In Ireland, we simply don’t know how many mistakes – catastrophic or otherwise – are being made.

Without the scrutiny that comes with comprehensive, published reports, Gardaí and others lack that particular incentive to improve their systems.

Digital Rights Ireland chairman TJ McIntyre explains:

It’s not that the telecommunications companies or police here make fewer mistakes – we just don’t have anybody actually picking up on it.

‘Off the books’ operations?

We also don’t know the extent to which Irish state agencies depend on companies to monitor internet and phone activity, as governed by the 2011 Communications (Retention of Data) Act, or whether they do it themselves.

TJ McIntyre says:

If this is something that’s being handled purely at the telecommunications company’s end, there will be some system in place that generates a paper trail.
But if it’s something that’s being done internally, either by the Gardaí or the Defence Forces, and they have the technology to do it independently, then there’s no guarantee of a paper trail, and you could have something being done ‘off the books.’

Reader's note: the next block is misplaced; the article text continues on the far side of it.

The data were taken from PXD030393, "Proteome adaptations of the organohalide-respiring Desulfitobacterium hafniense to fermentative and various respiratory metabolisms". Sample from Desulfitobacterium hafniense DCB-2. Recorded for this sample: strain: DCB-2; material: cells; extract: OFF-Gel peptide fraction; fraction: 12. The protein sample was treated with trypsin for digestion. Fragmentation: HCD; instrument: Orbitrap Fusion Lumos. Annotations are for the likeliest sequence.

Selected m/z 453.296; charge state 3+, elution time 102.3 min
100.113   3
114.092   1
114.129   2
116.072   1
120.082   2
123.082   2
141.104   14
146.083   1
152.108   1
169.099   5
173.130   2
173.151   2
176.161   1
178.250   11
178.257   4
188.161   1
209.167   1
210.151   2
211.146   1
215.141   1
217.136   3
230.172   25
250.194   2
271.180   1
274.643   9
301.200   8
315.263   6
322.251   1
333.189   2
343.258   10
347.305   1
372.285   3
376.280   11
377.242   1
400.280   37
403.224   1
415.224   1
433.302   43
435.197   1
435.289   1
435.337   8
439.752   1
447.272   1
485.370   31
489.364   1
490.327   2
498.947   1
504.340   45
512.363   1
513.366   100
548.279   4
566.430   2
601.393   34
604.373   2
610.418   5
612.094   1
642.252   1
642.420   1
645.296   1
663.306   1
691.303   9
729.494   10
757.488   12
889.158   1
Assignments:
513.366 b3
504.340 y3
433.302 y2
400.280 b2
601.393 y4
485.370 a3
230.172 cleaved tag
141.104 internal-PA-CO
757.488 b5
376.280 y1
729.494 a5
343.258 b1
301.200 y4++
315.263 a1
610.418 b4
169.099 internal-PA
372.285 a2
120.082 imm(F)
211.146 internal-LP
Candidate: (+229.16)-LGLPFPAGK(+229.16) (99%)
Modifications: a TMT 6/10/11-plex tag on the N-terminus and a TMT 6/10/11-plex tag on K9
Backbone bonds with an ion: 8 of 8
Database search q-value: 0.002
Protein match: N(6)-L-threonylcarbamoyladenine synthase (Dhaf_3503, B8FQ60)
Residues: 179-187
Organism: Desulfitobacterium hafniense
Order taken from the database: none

Last year, Vodafone asked the government for guidance on publishing the number of requests they had received for user data, in putting together their Transparency Report.

The Department of Justice controversially instructed Vodafone they were prohibited by law from doing so.

Is this situation normal?

Snowden Speaks NSA whistleblower Edward Snowden AP / Press Association Images AP / Press Association Images / Press Association Images

When it comes to international standards, McIntyre says Ireland ranks “very, very low indeed.”

The UK model is not particularly advanced, by any means, but it’s still much better than here.